The second morning, we had a performance from their band. They played pretty well for a junior high school band. Most of the time our job was to entertain and inform then in ways that would have the ACLU howling in the US, but this Buddhist nation is much less anti-Christian than America. For me, getting to wander around a school with a camera is a real treat that may be once in a life time.

Monday, July 27, 2009

Jurassic Park?

That was the impression gotten by the two young men who joined me to go running through the jungle. I thought my eyes were good, but apparently not. They spotted this along with several other monster spiders that I ran right by - until I ran directly into one of their webs! Now if only it could be a bit cooler.

This flower caught my attention with all the strange and delicate parts.

Sunday, July 26, 2009

Internet went down ...

I will update things a bit later when I get more time on the internet. We were in EMei (峨眉) today checking out another church that we are working with. EMei really does look like a village in the countryside.

Our church was on the 7th floor of a building and not nearly as conspicuous as the Zhudong building, but not in any way lacking in enthusiasm due to all of the young people.

Thursday, July 23, 2009

Some local stuff.

This is a top view of what they call "countryside".

This is behind the church. Perhaps this was countryside in 1948.

The local butcher is a bit more convenient here.

Wednesday, July 22, 2009

House Guests.

Awkward Situations ...

For an engineer who works with computers all day and seeks out lonely trails during my free time, joining in to a mission trip working with kids is certainly awkward. This situation has proven an opportunity for the organizers as I was hung in yesterday's skit and crucified in today's skit. No worry, it is all for a good cause! Being an American hanging out in Taiwan means that there really is no way to avoid the awkward, so we might as well embrace it.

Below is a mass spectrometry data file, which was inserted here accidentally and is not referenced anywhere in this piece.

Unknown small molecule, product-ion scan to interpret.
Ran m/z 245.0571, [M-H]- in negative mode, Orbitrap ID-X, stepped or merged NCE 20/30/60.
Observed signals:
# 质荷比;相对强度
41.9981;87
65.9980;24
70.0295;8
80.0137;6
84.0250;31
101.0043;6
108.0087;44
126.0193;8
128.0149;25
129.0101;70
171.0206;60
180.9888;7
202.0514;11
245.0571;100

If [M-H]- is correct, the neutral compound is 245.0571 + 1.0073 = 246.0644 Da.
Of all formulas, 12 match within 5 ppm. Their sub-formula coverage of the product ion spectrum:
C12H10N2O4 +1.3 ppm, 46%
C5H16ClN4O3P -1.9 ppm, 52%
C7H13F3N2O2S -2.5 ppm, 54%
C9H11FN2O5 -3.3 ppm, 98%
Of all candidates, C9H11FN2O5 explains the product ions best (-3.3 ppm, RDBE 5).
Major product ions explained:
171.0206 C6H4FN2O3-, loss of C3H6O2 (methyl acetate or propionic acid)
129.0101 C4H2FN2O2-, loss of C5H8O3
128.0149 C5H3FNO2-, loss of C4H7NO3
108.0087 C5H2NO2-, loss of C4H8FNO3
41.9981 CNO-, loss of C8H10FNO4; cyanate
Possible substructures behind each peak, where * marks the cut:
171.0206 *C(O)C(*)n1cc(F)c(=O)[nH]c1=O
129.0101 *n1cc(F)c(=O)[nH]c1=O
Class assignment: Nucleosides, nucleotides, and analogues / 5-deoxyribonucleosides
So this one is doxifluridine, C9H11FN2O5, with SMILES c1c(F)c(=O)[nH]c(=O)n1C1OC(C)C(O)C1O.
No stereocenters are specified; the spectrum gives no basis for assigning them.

One thing that has surprised me is the degree that these children already know the gospel message. The pastors and helpers are very sincere and systematic in their teaching in a way that reminds me of earlier generations of American churches. Could it be that they will be that the Taiwanese children will be better educated in Christianity than Americans? Mission trips are always a two-way learning thing as those who go are usually as changed from the event as those that the missionary sees.

I have been too busy to keep up on the blogosphere activity, but a never ending debate has reappeared over "Who's Qualified" to teach the Bible. It does seem to me that the heavy lifting in Christian teaching is being done by those who aren't sufficiently sophisticated or pretentious to be participants in this debate.

Tuesday, July 21, 2009

The place where we are at is Zhudong (竹東).

This town is what they consider "countryside", which simply means smaller urban enclaves interspersed with tiny farms. We are also on the edge of some hills and there are some trails going up into them. This area isn't near any major employers, so it is poorer. We were told that it was an area where the Hakka dialect was spoken, but the real story seems to be a large number of the mothers come from places like Vietnam or Indonesia and are having trouble adjusting. Most of the young people head off to the city after growing up, so there are plenty of children at the church but not so many helpers.

Luke 10:2 - "He told them, 'The harvest is plentiful, but the workers are few. Ask the Lord of the harvest, therefore, to send out workers into his harvest field."


I always feel that it is a sin to leave these uneaten, but there was simply too much food.

Monday, July 20, 2009